Earlier this year, before Metallica thundered onstage at South by Southwest in Austin, Texas, the [artist id=”1969383″]Silversun Pickups[/artist] were given the unenviable task of warming up an audience of over-served, overheated, die-hard metal fans.
It seemed like an odd choice for an opener: the swoony, alt-leaning Pickups yanking the curtain for [artist id=”995″]Metallica[/artist], one of the hugest, heaviest acts on the planet. Somewhat surprisingly, however, things went off without a hitch.
“That crowd was amazing. … Everyone was so stoked. We’ve never had that many people headbanging at our show before, and it was pretty cool,” Silversun Pickups frontman Brian Aubert laughed. “It was a sea of black. I saw this guy who looked like he was 50 years old, he was bashing his head against a pole, just having the greatest time ever. It was pretty great, actually.”
Afterward, they watched from the side of the stage as Metallica destroyed everything in their path. And, again, this was something the Pickups weren’t exactly used to witnessing firsthand.
“We were getting sweat on by them, which was amazing. It put me in a place … it was nostalgic,” Aubert continued. “I saw them when I was really young, and being that close to a band that’s been that large for 30 years, it’s awe-inspiring. Because how many bands like that are there working today? Five? Plus, Robert Trujillo is like the most amazing bass player ever. We were all watching him. [Silversun bassist] Nikki [Monninger] was taking notes.”
“He was in the pocket, and I try to be,” Monninger laughed. “I love pockets.”
The whole Metallica thing is a pretty good example of how the past three years have gone for the Pickups, who went from the most popular band in Los Angeles’ trendy Silver Lake neighborhood to slightly oddball mainstays on modern-rock radio, thanks to the success of singles like “Lazy Eye” and “Well Thought Out Twinkles.” They toured like crazy behind their full-length debut, 2006’s Carnavas, then jumped right off the road into a studio, where they began work on the follow-up, Swoon.
The first single from that album, the angsty “Panic Switch,” has done even better than their previous songs, going to #1 on the modern-rock charts, cracking the Hot 100, and putting them in the same breath as other rock-radio giants like Nickelback, Staind and Shinedown. And again, this seemed a bit odd — to everyone but the Pickups, that is.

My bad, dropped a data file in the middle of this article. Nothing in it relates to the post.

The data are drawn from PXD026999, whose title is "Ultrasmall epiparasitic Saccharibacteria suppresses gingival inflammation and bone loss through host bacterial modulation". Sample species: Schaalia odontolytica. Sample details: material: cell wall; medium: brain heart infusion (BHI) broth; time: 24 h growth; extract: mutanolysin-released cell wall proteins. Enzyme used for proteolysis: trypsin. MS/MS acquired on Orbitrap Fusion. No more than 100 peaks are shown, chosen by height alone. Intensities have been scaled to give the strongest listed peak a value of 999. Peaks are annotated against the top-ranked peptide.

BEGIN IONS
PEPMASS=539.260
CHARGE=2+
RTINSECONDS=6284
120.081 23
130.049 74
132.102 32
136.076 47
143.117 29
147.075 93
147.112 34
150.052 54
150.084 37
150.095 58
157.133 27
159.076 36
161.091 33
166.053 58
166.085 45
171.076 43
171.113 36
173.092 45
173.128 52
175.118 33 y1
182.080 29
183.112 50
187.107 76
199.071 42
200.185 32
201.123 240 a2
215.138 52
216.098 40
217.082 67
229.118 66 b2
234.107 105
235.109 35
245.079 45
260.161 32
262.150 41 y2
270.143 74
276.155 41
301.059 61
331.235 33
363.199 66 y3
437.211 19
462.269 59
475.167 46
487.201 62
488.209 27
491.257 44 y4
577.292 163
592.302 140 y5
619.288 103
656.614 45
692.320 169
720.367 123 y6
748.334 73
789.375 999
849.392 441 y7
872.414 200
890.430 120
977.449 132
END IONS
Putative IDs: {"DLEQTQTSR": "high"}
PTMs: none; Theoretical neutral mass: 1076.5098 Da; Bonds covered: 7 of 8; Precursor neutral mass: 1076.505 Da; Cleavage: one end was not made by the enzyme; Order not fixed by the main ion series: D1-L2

“I think it’s sort of ridiculous to put limits on your fans, and that mentality. Anyone who wants to listen to us can,” Aubert said. “I remember when ’Lazy Eye’ was on stations like that, I always felt like we were the really wacked-out kids at the prom, that would, like, spike the punch and stuff like that. Like, all of a sudden, we were at this party and a lot of the people were like, ’Dude, who are these guys?!?’ but some of them were like, ’Hey, these guys!’ It makes you stand out, for sure.”
And from the sound of things, the follow-up single “Substitution” is only going to make them stick out more. Or, at least the video — helmed by sibling team the Malloys, who have done clips for N.E.R.D., the White Stripes and Kid Rock, to name just a few — should. By all accounts, it’s shaping up to be a fairly odd project.
“It’s cool. It’s gonna be weird. We’re playing the song in a surreal moose lodge, and then there’s musical chairs going on with, like, eight Amazon-type gorgeous girls. Babes, I suppose,” Aubert said. “They were actually playing musical chairs for, like, a real prize. … It got pretty ugly. Everybody in the room watching it was like, ’This is the weirdest thing.’ All the girls are color-coded. In one way, it’s bright and sort of silly, but the way we’re looking at it is sort of depressing. In fact, I have to admit: It’s by far the darkest video we’ve ever done.”